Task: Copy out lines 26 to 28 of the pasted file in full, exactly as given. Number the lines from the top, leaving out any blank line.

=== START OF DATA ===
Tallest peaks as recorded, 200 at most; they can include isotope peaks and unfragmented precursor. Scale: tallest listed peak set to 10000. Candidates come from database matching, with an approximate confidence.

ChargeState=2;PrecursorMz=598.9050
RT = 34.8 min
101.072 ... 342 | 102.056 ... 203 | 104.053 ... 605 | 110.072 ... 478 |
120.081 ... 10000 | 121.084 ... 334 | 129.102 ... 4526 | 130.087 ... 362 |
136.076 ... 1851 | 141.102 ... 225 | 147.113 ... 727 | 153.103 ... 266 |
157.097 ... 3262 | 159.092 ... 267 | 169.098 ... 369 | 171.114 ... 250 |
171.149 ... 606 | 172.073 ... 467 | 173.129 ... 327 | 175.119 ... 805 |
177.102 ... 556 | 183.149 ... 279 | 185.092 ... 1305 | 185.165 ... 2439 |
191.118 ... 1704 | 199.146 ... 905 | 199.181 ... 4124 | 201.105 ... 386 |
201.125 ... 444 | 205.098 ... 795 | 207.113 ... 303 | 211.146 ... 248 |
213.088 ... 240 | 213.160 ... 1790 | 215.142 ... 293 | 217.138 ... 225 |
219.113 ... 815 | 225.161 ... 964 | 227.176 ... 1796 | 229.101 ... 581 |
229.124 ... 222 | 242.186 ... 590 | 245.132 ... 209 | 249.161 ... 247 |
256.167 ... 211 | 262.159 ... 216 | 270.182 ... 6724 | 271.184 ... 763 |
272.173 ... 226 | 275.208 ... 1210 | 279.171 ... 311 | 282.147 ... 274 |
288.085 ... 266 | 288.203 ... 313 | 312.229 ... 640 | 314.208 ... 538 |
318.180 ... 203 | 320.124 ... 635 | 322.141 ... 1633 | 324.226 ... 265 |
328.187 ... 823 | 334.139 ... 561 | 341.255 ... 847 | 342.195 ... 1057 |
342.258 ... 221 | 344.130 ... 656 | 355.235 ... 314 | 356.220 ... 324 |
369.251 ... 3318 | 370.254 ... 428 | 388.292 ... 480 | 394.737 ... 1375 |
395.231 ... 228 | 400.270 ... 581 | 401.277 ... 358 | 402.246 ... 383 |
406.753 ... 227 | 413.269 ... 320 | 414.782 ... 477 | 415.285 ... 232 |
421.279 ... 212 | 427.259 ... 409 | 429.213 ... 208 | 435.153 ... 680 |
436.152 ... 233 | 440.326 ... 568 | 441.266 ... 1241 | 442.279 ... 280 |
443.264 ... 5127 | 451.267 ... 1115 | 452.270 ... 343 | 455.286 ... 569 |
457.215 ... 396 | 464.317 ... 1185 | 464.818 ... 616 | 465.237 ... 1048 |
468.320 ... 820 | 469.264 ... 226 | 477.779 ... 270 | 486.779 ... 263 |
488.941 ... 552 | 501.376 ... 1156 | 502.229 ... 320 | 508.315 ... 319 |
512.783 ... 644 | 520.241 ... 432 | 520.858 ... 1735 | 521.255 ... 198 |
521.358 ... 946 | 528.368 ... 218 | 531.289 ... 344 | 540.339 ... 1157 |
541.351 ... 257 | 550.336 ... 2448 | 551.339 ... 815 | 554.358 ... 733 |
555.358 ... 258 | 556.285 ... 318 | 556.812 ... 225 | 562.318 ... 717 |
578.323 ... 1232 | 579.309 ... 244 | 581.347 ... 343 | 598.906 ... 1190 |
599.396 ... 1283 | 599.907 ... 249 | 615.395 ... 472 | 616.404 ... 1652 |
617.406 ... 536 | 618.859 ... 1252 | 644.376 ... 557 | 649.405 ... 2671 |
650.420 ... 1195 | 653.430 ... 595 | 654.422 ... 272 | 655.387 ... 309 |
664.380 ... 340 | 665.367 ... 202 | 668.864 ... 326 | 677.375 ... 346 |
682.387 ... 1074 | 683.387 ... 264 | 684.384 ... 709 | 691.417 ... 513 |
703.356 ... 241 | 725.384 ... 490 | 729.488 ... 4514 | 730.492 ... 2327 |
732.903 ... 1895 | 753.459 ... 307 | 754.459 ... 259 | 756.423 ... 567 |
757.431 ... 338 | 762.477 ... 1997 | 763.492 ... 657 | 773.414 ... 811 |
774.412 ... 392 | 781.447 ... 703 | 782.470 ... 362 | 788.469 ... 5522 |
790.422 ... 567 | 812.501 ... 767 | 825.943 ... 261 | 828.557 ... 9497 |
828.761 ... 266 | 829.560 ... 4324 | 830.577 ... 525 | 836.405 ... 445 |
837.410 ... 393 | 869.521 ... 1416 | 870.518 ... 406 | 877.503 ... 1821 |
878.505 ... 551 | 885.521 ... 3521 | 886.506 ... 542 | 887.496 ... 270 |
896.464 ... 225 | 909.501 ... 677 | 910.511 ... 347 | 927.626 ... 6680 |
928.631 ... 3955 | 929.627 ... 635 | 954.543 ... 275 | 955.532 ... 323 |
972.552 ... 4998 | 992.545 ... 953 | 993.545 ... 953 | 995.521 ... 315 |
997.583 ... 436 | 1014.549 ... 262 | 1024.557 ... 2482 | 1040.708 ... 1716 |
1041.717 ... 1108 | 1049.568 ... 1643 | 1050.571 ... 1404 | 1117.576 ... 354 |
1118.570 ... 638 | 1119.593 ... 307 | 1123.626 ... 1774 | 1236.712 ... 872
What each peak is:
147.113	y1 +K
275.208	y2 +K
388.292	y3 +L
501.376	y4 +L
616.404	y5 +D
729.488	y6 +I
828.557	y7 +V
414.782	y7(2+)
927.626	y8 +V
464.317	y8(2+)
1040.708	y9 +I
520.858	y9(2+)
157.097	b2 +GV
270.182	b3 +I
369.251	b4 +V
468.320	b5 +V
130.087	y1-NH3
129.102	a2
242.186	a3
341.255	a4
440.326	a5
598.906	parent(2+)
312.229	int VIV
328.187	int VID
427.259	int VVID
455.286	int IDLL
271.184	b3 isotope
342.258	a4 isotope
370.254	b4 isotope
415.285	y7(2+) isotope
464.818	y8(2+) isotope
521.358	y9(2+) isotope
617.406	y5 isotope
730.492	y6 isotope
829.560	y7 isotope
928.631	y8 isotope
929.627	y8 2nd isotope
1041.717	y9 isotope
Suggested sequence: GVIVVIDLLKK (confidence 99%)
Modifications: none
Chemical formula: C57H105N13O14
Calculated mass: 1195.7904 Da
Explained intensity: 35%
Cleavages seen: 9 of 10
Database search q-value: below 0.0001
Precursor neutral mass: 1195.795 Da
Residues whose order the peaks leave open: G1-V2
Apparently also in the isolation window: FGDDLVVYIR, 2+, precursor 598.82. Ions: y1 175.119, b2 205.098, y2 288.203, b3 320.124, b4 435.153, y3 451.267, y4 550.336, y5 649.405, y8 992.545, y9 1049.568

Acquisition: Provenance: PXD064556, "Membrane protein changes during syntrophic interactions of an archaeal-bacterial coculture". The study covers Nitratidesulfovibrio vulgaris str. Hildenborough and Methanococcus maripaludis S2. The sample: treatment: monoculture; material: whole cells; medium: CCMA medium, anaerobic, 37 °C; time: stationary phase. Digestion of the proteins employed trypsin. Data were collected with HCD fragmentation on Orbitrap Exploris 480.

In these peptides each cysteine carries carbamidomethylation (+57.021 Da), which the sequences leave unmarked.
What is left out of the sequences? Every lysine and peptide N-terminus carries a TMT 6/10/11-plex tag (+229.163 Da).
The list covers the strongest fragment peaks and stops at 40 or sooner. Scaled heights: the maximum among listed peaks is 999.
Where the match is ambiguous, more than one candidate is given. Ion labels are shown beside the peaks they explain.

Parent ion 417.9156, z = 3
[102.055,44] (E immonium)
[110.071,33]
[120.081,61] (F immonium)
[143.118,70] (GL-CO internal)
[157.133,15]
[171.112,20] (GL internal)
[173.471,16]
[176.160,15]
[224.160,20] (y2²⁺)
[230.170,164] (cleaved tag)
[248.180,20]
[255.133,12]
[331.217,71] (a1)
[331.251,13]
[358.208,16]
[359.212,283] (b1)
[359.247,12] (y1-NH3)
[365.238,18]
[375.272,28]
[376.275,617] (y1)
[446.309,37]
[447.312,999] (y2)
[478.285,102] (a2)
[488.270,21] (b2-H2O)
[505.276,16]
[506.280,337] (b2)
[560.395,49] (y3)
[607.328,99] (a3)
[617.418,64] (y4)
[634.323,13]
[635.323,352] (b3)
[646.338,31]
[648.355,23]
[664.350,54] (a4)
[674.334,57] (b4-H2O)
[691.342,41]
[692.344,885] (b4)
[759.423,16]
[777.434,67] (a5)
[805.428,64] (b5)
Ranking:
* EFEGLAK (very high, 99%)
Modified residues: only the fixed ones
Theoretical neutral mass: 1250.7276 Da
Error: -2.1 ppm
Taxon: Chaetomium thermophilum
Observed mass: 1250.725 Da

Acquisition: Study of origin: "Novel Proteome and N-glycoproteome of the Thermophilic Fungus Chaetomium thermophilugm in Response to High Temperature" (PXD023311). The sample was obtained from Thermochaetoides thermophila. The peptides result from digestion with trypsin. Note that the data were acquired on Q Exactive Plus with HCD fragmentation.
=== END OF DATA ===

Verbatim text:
443.264 ... 5127 | 451.267 ... 1115 | 452.270 ... 343 | 455.286 ... 569 |
457.215 ... 396 | 464.317 ... 1185 | 464.818 ... 616 | 465.237 ... 1048 |
468.320 ... 820 | 469.264 ... 226 | 477.779 ... 270 | 486.779 ... 263 |